Oregano: Joy of the Mountain
Known as "joy of the mountain," Origanum vulgare is commonly called culinary oregano or Turkish oregano. Oregano is a close relative of marjoram and is also known as pot marjoram. Similar in taste to marjoram, oregano's taste is more pungent and has overtones of mint. Greek oregano, subspecies hirtum of O. vulgare, is recommended as the best type of oregano for cooking. Oregano is a half-hardy perennial that can be grown outdoors as an annual or indoors as a perennial. Blooming in early summer, Greek oregano has pink, white, or purple flowers, dark green opposite leaves that are highly aromatic, and slim, squarish, woody, branched stems. Greek oregano has a branching taproot and grows in a clump. Used the world over in Italian, Mexican, and Spanish dishes, Greek oregano is one of the three essential ingredients in Italian cooking along with basil and marjoram.
Greek oregano grows 24 inches (60 centimetres) tall. Cultivation requirements: does best in light, rich, well-drained soil; requires full sun and a sheltered location; do not overwater and allow the top 1 inch (2.5 centimetres) of soil to dry-out between waterings; pinch off flowers to keep the plant bushy; do not over fertilise. Buy young plants or take cuttings to propagate, as the flavour and aroma of oregano started from seed may be disappointing. Start new oregano plants by layering stems from existing plants. Pin down the stem, cover with soil, and keep moist until you see new growth. Transplant new plants to pots or their new location.
Greek oregano requires at least 5 hours of sunlight a day. If you are growing oregano on a windowsill, turn frequently to ensure that all sides receive equal amounts of light. Oregano can also be grown under fluorescent lights. Hang lights 6 inches (15 centimetres) above the plants and leave on for 14 hours a day.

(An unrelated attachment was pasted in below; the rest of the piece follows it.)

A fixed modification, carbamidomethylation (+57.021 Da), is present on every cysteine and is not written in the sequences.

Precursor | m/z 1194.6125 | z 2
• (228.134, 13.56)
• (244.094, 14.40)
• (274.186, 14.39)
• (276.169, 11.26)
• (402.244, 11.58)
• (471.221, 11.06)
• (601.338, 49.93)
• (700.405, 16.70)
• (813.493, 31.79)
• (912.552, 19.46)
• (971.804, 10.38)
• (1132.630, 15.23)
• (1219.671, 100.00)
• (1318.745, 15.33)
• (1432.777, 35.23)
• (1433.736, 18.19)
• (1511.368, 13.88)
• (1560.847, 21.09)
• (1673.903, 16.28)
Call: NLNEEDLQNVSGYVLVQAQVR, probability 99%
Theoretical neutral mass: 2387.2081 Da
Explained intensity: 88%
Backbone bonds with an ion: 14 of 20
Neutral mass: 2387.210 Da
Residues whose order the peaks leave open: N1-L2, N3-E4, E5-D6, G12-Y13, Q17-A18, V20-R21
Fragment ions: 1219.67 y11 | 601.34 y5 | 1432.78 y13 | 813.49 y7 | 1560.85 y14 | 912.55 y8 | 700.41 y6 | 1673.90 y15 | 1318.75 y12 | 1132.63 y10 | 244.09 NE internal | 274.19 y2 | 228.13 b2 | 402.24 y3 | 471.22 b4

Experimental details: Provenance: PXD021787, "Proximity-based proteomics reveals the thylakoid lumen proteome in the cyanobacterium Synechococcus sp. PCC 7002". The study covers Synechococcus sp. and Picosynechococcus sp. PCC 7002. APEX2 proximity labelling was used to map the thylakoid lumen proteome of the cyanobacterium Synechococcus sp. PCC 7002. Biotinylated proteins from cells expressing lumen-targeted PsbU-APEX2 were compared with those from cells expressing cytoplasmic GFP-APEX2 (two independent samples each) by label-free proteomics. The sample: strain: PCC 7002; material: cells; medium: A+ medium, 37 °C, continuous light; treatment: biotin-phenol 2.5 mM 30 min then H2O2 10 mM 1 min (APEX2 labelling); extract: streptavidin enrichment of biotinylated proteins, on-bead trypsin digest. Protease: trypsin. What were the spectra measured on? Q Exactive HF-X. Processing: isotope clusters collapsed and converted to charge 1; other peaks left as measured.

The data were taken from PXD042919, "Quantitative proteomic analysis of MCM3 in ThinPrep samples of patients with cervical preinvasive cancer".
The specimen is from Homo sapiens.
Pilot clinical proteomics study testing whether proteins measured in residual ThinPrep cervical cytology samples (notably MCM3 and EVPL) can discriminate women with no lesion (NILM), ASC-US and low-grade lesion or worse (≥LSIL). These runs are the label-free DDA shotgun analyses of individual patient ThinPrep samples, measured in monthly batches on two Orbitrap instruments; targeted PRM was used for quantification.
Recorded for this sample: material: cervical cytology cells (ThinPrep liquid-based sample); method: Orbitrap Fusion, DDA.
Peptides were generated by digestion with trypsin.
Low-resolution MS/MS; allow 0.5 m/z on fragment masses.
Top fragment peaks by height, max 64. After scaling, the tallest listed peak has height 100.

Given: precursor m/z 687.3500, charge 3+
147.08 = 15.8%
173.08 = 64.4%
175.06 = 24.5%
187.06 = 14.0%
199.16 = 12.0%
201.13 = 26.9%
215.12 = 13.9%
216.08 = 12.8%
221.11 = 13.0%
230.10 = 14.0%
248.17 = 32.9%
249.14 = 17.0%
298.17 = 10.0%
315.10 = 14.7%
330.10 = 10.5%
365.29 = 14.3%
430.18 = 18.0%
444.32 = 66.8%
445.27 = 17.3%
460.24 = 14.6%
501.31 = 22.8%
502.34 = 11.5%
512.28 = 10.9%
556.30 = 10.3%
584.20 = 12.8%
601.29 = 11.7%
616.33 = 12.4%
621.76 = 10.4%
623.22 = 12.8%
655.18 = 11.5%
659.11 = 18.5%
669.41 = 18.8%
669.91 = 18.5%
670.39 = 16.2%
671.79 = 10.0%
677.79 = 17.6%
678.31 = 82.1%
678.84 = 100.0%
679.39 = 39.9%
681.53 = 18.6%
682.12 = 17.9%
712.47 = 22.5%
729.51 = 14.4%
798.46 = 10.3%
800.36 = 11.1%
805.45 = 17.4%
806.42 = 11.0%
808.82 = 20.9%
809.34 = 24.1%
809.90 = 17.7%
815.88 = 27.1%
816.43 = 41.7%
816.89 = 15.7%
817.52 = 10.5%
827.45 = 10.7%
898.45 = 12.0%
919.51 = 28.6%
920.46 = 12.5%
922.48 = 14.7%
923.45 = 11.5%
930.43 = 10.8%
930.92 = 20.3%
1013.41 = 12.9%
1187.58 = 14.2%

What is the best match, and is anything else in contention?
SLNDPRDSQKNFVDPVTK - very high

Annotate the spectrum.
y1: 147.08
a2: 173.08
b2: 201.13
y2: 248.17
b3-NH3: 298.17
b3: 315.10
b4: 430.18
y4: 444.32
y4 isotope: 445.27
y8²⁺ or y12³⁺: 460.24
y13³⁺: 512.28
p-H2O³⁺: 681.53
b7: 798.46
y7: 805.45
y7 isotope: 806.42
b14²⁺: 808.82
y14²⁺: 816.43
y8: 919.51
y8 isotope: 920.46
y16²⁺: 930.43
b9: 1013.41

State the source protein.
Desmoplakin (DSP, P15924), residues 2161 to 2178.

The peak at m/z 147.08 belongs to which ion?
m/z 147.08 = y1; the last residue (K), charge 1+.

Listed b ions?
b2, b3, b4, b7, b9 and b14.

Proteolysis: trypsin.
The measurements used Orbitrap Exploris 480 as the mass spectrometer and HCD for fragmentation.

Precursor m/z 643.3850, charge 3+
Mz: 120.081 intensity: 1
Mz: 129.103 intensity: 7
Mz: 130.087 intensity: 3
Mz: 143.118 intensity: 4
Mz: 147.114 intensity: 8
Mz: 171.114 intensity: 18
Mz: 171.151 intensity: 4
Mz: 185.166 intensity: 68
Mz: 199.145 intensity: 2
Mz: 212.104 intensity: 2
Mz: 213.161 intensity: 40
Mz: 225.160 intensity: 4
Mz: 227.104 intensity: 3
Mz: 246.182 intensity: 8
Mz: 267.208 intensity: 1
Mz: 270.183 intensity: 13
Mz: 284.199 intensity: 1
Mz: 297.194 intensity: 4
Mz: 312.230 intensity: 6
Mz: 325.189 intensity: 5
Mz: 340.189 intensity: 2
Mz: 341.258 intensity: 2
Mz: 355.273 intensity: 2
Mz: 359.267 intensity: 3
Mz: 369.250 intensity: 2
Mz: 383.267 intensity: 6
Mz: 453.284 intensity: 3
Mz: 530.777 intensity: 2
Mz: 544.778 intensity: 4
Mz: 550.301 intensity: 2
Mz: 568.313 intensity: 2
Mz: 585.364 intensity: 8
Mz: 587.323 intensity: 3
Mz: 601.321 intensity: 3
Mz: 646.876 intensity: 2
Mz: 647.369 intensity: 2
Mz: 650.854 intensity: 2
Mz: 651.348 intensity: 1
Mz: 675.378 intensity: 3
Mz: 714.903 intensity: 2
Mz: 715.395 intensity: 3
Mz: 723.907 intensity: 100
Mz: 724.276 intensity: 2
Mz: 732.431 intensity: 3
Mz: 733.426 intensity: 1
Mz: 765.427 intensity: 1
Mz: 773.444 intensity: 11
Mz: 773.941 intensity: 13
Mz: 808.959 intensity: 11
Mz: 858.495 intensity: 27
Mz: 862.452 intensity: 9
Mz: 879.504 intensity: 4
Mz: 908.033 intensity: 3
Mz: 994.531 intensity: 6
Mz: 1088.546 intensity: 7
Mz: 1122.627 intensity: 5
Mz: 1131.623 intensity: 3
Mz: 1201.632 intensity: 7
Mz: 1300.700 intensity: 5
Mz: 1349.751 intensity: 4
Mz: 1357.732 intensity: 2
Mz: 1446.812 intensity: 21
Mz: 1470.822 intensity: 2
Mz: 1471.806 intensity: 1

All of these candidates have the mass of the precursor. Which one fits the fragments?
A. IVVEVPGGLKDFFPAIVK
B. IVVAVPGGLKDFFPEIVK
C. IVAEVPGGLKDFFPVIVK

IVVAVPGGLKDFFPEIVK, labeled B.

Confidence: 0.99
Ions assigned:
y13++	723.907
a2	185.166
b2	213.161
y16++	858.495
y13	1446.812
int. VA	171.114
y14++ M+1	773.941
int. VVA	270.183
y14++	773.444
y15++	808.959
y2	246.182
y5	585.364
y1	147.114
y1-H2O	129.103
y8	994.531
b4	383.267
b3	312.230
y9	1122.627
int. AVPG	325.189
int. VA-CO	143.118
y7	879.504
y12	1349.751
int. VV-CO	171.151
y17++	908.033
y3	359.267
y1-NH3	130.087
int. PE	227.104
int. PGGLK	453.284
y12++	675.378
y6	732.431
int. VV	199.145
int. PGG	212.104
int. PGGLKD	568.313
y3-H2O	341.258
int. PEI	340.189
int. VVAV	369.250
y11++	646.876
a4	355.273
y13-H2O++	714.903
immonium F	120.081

In the garden, plant oregano with broccoli to deter the cabbage butterfly. It is a beneficial companion to all plants, improving both flavour and growth. Oregano can be grown in pots in the garden as well as in the soil. In the kitchen, use in pizza, tomato sauces, pasta, hearty soups, omelettes, cold bean salads, marinades for meats of all kinds, cheese and egg dishes, and bland vegetables such as zucchini, green beans, eggplant, potatoes, and mushroom dishes. Oregano blends well with garlic, thyme, and basil. Oregano butter can be poured over fish and shellfish just before serving or baking. Oregano has a strong flavour so use sparingly and add during the last 10 minutes of cooking.
To harvest, pick small sprigs as needed. Oregano can be stored by drying. To dry, cup off plants 1 inch (2.5 centimetres) from the ground, tie plants into bunches, and hang in a warm, dry, shady location. After leaves are dry, strip off and store in an airtight container.
Gwen Nyhus Stewart, B.S.W., M.G., H.T., is an educator, freelance writer, garden consultant, and author of the book The Healing Garden: A Place Of Peace - Gardening For The Soil, Gardening For The Soul and the booklet Non-toxic Alternatives For Everyday Cleaning And Gardening Products. She owns the website Gwen's Healing Garden where you will find lots of free information about gardening for the soil and gardening for the soul. To find out more about the books and subscribe to her free Newsletter visit www.gwenshealinggarden.ca">http://www.gwenshealinggarden.ca
Gwen Nyhus Stewart © 2004 - 2005. All rights reserved.